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Hydraulic Fracturing for Oil and Gas: Impacts From the Hydraulic Fracturing Water Cycle on Drinking Water Resources in the United States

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Information about this document as published in the Federal Register.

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AGENCY:

Environmental Protection Agency (EPA).

ACTION:

Notice of availability.

SUMMARY:

EPA is announcing the availability of a final report titled, “Hydraulic Fracturing for Oil and Gas: Impacts from the Hydraulic Fracturing Water Cycle on Drinking Water Resources in the United States” (EPA/600/R/16/236F), which was prepared by EPA's Office of Research and Development (ORD). This final report provides a review and synthesis of available scientific information concerning the relationship between hydraulic fracturing activities and drinking water resources in the United States.

DATES:

This document was available on December 13, 2016.

ADDRESSES:

The final report, “Hydraulic Fracturing for Oil and Gas: Impacts from the Hydraulic Fracturing Water Cycle on Drinking Water Resources in the United States” is available primarily via the internet on EPA-ORD's hydraulic fracturing Web site at www.epa.gov/​hfstudy. A limited number of paper copies are available from the Information Management Team, NCEA; phone: 703-347-8561; fax: 703-347-8691. If you are requesting a paper copy, please provide your name, mailing address, and the document title.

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FOR FURTHER INFORMATION CONTACT:

Dayna Gibbons, Office of Research and Development; phone: 202-564-7983; or email: gibbons.dayna@epa.gov. For technical information, contact Dr. Jeffrey Frithsen, Office of Research and Development; phone: 703-347-8623; or email: frithsen.jeff@epa.gov.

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SUPPLEMENTARY INFORMATION:

Information About the Document

EPA found scientific evidence that hydraulic fracturing activities can impact drinking water resources under some circumstances. The report Start Printed Page 95136identifies certain conditions under which impacts from hydraulic fracturing activities can be more frequent or severe, to include:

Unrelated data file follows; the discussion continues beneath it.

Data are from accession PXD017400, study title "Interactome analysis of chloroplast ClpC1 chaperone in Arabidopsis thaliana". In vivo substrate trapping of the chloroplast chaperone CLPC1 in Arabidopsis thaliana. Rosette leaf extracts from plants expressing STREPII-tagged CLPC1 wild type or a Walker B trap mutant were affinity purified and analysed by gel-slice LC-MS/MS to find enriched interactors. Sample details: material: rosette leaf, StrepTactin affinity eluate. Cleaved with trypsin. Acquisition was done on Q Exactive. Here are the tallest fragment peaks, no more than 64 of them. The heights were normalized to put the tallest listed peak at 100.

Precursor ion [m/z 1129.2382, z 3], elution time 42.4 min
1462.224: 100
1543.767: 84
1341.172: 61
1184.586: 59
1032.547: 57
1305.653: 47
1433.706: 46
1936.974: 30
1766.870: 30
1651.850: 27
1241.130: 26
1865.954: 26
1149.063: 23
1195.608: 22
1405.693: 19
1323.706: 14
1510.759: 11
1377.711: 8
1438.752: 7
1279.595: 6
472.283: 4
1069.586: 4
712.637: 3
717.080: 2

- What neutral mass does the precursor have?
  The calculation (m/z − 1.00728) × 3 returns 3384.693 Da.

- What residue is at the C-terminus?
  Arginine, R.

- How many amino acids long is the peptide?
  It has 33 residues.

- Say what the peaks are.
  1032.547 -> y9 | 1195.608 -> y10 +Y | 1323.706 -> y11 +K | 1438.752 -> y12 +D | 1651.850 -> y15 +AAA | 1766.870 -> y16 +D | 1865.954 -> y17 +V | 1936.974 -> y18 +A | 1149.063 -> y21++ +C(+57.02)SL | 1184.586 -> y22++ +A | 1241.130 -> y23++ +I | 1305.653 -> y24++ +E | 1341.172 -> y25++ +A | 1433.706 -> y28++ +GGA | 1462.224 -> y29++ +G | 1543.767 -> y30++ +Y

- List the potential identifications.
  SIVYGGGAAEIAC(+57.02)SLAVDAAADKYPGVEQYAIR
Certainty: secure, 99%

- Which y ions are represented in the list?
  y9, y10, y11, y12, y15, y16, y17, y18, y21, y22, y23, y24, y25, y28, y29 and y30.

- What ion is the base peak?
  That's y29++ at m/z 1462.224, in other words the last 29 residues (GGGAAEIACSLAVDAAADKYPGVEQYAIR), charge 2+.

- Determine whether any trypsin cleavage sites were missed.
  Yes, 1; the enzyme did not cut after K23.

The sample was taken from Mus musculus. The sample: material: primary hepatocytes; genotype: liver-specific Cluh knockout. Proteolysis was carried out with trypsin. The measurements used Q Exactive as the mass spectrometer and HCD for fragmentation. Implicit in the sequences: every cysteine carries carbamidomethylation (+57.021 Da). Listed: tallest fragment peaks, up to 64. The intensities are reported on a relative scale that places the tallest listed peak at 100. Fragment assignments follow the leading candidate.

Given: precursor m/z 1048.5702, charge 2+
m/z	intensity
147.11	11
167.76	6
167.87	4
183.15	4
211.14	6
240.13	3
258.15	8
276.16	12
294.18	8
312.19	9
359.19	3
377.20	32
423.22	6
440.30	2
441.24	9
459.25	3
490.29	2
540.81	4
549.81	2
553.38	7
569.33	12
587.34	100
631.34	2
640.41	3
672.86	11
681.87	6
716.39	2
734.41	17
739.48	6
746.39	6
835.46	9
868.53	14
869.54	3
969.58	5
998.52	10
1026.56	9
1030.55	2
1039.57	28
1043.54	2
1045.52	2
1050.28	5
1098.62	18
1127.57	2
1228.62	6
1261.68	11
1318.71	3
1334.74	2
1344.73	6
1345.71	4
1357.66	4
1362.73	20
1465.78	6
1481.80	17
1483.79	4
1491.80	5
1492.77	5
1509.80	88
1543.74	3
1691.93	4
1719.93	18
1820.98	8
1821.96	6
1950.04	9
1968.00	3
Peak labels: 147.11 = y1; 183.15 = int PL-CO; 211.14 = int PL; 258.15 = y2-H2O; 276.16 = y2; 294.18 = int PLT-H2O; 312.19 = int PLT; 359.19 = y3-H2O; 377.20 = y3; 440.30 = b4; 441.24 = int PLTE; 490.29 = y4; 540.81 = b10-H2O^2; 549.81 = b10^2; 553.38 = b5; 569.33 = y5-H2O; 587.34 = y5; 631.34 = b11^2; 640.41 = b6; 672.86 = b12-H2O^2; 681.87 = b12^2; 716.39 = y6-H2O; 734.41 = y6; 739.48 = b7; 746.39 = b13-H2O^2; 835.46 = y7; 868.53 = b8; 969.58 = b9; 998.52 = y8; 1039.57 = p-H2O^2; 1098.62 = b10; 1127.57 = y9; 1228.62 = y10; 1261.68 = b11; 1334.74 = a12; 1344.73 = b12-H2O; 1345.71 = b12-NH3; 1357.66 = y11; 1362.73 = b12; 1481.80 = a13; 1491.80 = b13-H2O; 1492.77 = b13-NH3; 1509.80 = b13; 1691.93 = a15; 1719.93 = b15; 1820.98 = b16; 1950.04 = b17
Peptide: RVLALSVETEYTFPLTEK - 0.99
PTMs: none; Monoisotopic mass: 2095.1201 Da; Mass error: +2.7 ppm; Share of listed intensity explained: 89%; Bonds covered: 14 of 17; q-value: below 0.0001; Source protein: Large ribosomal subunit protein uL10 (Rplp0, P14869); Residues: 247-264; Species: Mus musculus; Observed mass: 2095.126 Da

• Water withdrawals for hydraulic fracturing in times or areas of low water availability, particularly in areas with limited or declining groundwater resources;
  • Spills during the handling of hydraulic fracturing fluids and chemicals or produced water that resulted in large volumes or high concentrations of chemicals reaching groundwater resources;
  • Injection of hydraulic fracturing fluids into wells with inadequate mechanical integrity, allowing gases or liquids to move to groundwater resources;
  • Injection of hydraulic fracturing fluids directly into groundwater resources;
  • Discharge of inadequately treated hydraulic fracturing wastewater to surface water; and
  • Disposal or storage of hydraulic fracturing wastewater in unlined pits resulting in contamination of groundwater resources.

Data gaps and uncertainties limited EPA's ability to fully assess the potential impacts on drinking water resources locally and nationally. Because of these data gaps and uncertainties, it was not possible to fully characterize the severity of impacts, nor was it possible to calculate or estimate the national frequency of impacts on drinking water resources from activities in the hydraulic fracturing water cycle.

EPA's report advances the scientific understanding of hydraulic fracturing's impact on drinking water resources and can inform decisions by federal, state, tribal, local officials, industry, and communities to protect drinking water resources now and in the future.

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Dated: December 15, 2016.

Mary A. Ross,

Deputy Director, National Center for Environmental Assessment.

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[FR Doc. 2016-31034 Filed 12-23-16; 8:45 am]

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